When is a breach not a breach? When there are too many unanswered questions, apparently. Have I Been pwned (HIBP), the database of breaches, is owned and operated by Troy Hunt who performs due diligence on each breach before adding it to HIBP. A recent supposed breach of Badoo account information was presented as a breach to Hunt who then did his normal checking and cross checking of the data to verify its veracity. Hunt, unfortunately, could not come to a definitive conclusion about whether the data actually came from Badoo. Per Hunt:
“[S]ometimes there are breaches where I just can’t be certain of the authenticity, yet there are many indicators which point to an actual breach. The incident sits in that grey area between “very unlikely to be legitimate” and “almost certainly legitimate”.”
Hunt’s post on the analysis of the ‘Badoo’ data and his introduction of ‘unverified breaches’ can be found here, but whether a breach is a verified or unverified breach seems to boil down to these basic factors:
- The service provider confirms (or denies) there was a breach
- The data itself is consistent and has sufficient detail (or not)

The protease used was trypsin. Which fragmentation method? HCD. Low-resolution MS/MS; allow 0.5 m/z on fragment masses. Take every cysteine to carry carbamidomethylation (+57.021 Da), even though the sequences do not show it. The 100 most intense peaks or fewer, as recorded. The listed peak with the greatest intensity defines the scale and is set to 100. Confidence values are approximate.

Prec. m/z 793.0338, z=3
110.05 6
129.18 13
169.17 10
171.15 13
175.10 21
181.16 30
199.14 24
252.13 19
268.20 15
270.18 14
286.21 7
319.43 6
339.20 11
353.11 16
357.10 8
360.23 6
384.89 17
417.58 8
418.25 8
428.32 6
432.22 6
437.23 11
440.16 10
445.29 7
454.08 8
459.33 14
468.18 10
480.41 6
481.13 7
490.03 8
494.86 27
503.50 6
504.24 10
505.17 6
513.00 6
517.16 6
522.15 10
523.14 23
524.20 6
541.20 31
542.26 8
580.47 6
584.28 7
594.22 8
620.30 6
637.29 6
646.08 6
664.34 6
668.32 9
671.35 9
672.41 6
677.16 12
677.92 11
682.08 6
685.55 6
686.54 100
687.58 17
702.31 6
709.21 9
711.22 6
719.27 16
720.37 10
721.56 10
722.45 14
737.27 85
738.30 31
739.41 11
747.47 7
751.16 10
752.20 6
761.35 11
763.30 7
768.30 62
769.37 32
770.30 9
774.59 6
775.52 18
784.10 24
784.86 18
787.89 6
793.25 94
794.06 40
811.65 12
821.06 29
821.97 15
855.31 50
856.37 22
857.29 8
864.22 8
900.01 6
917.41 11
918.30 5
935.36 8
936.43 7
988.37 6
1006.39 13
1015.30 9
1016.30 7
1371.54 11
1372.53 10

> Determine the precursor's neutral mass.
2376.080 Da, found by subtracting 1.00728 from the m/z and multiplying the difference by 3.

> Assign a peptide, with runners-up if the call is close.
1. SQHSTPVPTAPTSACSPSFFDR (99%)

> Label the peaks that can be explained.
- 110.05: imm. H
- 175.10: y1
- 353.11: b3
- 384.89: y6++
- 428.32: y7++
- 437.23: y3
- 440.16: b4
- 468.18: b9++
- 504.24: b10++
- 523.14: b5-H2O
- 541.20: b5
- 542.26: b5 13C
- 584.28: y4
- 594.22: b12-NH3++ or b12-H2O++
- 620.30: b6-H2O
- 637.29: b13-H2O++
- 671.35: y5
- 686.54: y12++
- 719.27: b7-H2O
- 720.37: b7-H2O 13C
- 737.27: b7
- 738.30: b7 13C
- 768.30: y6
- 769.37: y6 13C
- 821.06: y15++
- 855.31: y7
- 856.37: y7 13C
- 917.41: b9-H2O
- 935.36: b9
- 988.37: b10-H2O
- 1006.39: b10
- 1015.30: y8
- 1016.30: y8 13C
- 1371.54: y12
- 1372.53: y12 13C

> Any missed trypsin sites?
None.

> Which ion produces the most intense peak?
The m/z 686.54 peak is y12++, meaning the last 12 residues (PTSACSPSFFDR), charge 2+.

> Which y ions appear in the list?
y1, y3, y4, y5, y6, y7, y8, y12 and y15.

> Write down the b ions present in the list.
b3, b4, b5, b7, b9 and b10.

- There is confirmation (or denial) of data accuracy from breached users
- Testing of the data against the site’s password reset tool is successful (or not)
If it does not pass all of these tests but looks like data from something then best be safe and report it, even if it has to be qualified as unverified.
What does this mean to end users? Despite the new ‘unverified breaches’ category, I see the end result for the user as the same; you need to change your password and change it now. Changing your password because it might be used by someone else has now become the Internet equivalent of turning around at the end of the block and driving back home to see if you left the iron on. Just do it, it’s usually really simple, and you’ll sleep (and drive) better.